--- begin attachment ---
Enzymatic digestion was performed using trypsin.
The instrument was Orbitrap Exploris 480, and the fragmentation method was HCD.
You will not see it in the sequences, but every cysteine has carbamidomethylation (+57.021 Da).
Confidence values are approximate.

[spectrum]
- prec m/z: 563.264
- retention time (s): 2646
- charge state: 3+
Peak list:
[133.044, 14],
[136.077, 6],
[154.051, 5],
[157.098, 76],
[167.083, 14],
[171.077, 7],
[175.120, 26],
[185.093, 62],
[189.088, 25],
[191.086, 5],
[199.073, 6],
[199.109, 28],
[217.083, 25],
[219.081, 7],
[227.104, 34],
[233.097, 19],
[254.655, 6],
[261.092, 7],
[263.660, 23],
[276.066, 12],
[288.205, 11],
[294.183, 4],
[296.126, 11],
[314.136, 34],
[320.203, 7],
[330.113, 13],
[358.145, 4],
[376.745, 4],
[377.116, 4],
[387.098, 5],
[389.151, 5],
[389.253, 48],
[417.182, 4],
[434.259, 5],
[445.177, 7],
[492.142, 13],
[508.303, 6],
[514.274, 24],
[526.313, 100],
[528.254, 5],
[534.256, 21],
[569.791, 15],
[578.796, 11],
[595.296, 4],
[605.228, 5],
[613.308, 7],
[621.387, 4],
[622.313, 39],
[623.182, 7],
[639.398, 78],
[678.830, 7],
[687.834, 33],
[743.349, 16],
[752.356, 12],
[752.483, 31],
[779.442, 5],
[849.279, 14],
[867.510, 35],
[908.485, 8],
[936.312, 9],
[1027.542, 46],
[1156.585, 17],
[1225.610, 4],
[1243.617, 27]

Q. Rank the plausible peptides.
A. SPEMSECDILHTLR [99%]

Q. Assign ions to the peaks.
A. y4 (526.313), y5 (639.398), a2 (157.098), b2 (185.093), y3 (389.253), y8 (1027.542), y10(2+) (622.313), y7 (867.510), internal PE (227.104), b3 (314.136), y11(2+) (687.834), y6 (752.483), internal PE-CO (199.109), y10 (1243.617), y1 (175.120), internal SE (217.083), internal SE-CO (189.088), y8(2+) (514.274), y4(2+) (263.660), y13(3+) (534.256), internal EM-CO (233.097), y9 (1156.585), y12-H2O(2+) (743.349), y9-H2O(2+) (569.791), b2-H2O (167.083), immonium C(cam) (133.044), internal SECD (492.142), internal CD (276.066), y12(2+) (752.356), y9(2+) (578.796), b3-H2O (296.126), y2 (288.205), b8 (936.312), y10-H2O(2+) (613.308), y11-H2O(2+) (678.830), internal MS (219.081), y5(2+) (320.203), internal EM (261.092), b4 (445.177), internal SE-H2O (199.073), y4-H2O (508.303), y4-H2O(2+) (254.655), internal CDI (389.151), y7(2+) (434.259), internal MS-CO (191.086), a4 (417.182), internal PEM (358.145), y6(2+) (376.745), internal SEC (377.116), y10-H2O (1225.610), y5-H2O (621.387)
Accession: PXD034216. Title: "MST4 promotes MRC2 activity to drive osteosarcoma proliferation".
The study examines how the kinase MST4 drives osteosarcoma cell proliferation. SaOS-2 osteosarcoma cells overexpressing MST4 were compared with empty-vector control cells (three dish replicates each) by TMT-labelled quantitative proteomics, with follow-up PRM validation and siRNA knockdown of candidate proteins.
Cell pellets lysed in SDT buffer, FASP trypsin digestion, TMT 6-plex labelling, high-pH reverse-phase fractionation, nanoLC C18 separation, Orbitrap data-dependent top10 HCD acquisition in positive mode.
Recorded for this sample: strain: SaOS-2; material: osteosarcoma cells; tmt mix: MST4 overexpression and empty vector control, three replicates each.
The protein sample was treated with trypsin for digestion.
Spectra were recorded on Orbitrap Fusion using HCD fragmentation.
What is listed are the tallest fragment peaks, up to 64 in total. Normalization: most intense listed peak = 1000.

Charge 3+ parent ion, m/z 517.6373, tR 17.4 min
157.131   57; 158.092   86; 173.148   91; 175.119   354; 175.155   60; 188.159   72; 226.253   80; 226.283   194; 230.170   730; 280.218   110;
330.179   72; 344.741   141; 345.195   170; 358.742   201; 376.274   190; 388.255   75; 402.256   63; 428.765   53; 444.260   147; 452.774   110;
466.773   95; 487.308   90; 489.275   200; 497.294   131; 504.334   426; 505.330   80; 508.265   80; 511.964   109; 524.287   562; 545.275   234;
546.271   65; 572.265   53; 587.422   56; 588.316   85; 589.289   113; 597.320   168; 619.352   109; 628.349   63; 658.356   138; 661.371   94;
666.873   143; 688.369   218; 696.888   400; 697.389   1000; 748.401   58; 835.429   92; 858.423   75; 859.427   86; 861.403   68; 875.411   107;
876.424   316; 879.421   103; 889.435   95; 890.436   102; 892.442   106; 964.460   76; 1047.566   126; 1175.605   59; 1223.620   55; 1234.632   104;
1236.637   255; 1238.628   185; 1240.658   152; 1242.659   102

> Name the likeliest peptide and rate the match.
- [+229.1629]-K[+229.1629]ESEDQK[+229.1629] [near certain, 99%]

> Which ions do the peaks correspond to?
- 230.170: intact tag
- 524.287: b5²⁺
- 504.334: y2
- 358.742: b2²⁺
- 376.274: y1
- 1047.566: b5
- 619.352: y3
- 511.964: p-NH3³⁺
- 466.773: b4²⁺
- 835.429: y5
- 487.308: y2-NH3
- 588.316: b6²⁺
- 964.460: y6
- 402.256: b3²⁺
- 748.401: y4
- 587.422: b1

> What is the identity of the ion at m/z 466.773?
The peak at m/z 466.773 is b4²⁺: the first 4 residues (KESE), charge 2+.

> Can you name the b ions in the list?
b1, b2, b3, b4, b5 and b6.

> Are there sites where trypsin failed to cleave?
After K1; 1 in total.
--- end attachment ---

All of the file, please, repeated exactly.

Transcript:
Enzymatic digestion was performed using trypsin.
The instrument was Orbitrap Exploris 480, and the fragmentation method was HCD.
You will not see it in the sequences, but every cysteine has carbamidomethylation (+57.021 Da).
Confidence values are approximate.

[spectrum]
- prec m/z: 563.264
- retention time (s): 2646
- charge state: 3+
Peak list:
[133.044, 14],
[136.077, 6],
[154.051, 5],
[157.098, 76],
[167.083, 14],
[171.077, 7],
[175.120, 26],
[185.093, 62],
[189.088, 25],
[191.086, 5],
[199.073, 6],
[199.109, 28],
[217.083, 25],
[219.081, 7],
[227.104, 34],
[233.097, 19],
[254.655, 6],
[261.092, 7],
[263.660, 23],
[276.066, 12],
[288.205, 11],
[294.183, 4],
[296.126, 11],
[314.136, 34],
[320.203, 7],
[330.113, 13],
[358.145, 4],
[376.745, 4],
[377.116, 4],
[387.098, 5],
[389.151, 5],
[389.253, 48],
[417.182, 4],
[434.259, 5],
[445.177, 7],
[492.142, 13],
[508.303, 6],
[514.274, 24],
[526.313, 100],
[528.254, 5],
[534.256, 21],
[569.791, 15],
[578.796, 11],
[595.296, 4],
[605.228, 5],
[613.308, 7],
[621.387, 4],
[622.313, 39],
[623.182, 7],
[639.398, 78],
[678.830, 7],
[687.834, 33],
[743.349, 16],
[752.356, 12],
[752.483, 31],
[779.442, 5],
[849.279, 14],
[867.510, 35],
[908.485, 8],
[936.312, 9],
[1027.542, 46],
[1156.585, 17],
[1225.610, 4],
[1243.617, 27]

Q. Rank the plausible peptides.
A. SPEMSECDILHTLR [99%]

Q. Assign ions to the peaks.
A. y4 (526.313), y5 (639.398), a2 (157.098), b2 (185.093), y3 (389.253), y8 (1027.542), y10(2+) (622.313), y7 (867.510), internal PE (227.104), b3 (314.136), y11(2+) (687.834), y6 (752.483), internal PE-CO (199.109), y10 (1243.617), y1 (175.120), internal SE (217.083), internal SE-CO (189.088), y8(2+) (514.274), y4(2+) (263.660), y13(3+) (534.256), internal EM-CO (233.097), y9 (1156.585), y12-H2O(2+) (743.349), y9-H2O(2+) (569.791), b2-H2O (167.083), immonium C(cam) (133.044), internal SECD (492.142), internal CD (276.066), y12(2+) (752.356), y9(2+) (578.796), b3-H2O (296.126), y2 (288.205), b8 (936.312), y10-H2O(2+) (613.308), y11-H2O(2+) (678.830), internal MS (219.081), y5(2+) (320.203), internal EM (261.092), b4 (445.177), internal SE-H2O (199.073), y4-H2O (508.303), y4-H2O(2+) (254.655), internal CDI (389.151), y7(2+) (434.259), internal MS-CO (191.086), a4 (417.182), internal PEM (358.145), y6(2+) (376.745), internal SEC (377.116), y10-H2O (1225.610), y5-H2O (621.387)
Accession: PXD034216. Title: "MST4 promotes MRC2 activity to drive osteosarcoma proliferation".
The study examines how the kinase MST4 drives osteosarcoma cell proliferation. SaOS-2 osteosarcoma cells overexpressing MST4 were compared with empty-vector control cells (three dish replicates each) by TMT-labelled quantitative proteomics, with follow-up PRM validation and siRNA knockdown of candidate proteins.
Cell pellets lysed in SDT buffer, FASP trypsin digestion, TMT 6-plex labelling, high-pH reverse-phase fractionation, nanoLC C18 separation, Orbitrap data-dependent top10 HCD acquisition in positive mode.
Recorded for this sample: strain: SaOS-2; material: osteosarcoma cells; tmt mix: MST4 overexpression and empty vector control, three replicates each.
The protein sample was treated with trypsin for digestion.
Spectra were recorded on Orbitrap Fusion using HCD fragmentation.
What is listed are the tallest fragment peaks, up to 64 in total. Normalization: most intense listed peak = 1000.

Charge 3+ parent ion, m/z 517.6373, tR 17.4 min
157.131   57; 158.092   86; 173.148   91; 175.119   354; 175.155   60; 188.159   72; 226.253   80; 226.283   194; 230.170   730; 280.218   110;
330.179   72; 344.741   141; 345.195   170; 358.742   201; 376.274   190; 388.255   75; 402.256   63; 428.765   53; 444.260   147; 452.774   110;
466.773   95; 487.308   90; 489.275   200; 497.294   131; 504.334   426; 505.330   80; 508.265   80; 511.964   109; 524.287   562; 545.275   234;
546.271   65; 572.265   53; 587.422   56; 588.316   85; 589.289   113; 597.320   168; 619.352   109; 628.349   63; 658.356   138; 661.371   94;
666.873   143; 688.369   218; 696.888   400; 697.389   1000; 748.401   58; 835.429   92; 858.423   75; 859.427   86; 861.403   68; 875.411   107;
876.424   316; 879.421   103; 889.435   95; 890.436   102; 892.442   106; 964.460   76; 1047.566   126; 1175.605   59; 1223.620   55; 1234.632   104;
1236.637   255; 1238.628   185; 1240.658   152; 1242.659   102

> Name the likeliest peptide and rate the match.
- [+229.1629]-K[+229.1629]ESEDQK[+229.1629] [near certain, 99%]

> Which ions do the peaks correspond to?
- 230.170: intact tag
- 524.287: b5²⁺
- 504.334: y2
- 358.742: b2²⁺
- 376.274: y1
- 1047.566: b5
- 619.352: y3
- 511.964: p-NH3³⁺
- 466.773: b4²⁺
- 835.429: y5
- 487.308: y2-NH3
- 588.316: b6²⁺
- 964.460: y6
- 402.256: b3²⁺
- 748.401: y4
- 587.422: b1

> What is the identity of the ion at m/z 466.773?
The peak at m/z 466.773 is b4²⁺: the first 4 residues (KESE), charge 2+.

> Can you name the b ions in the list?
b1, b2, b3, b4, b5 and b6.

> Are there sites where trypsin failed to cleave?
After K1; 1 in total.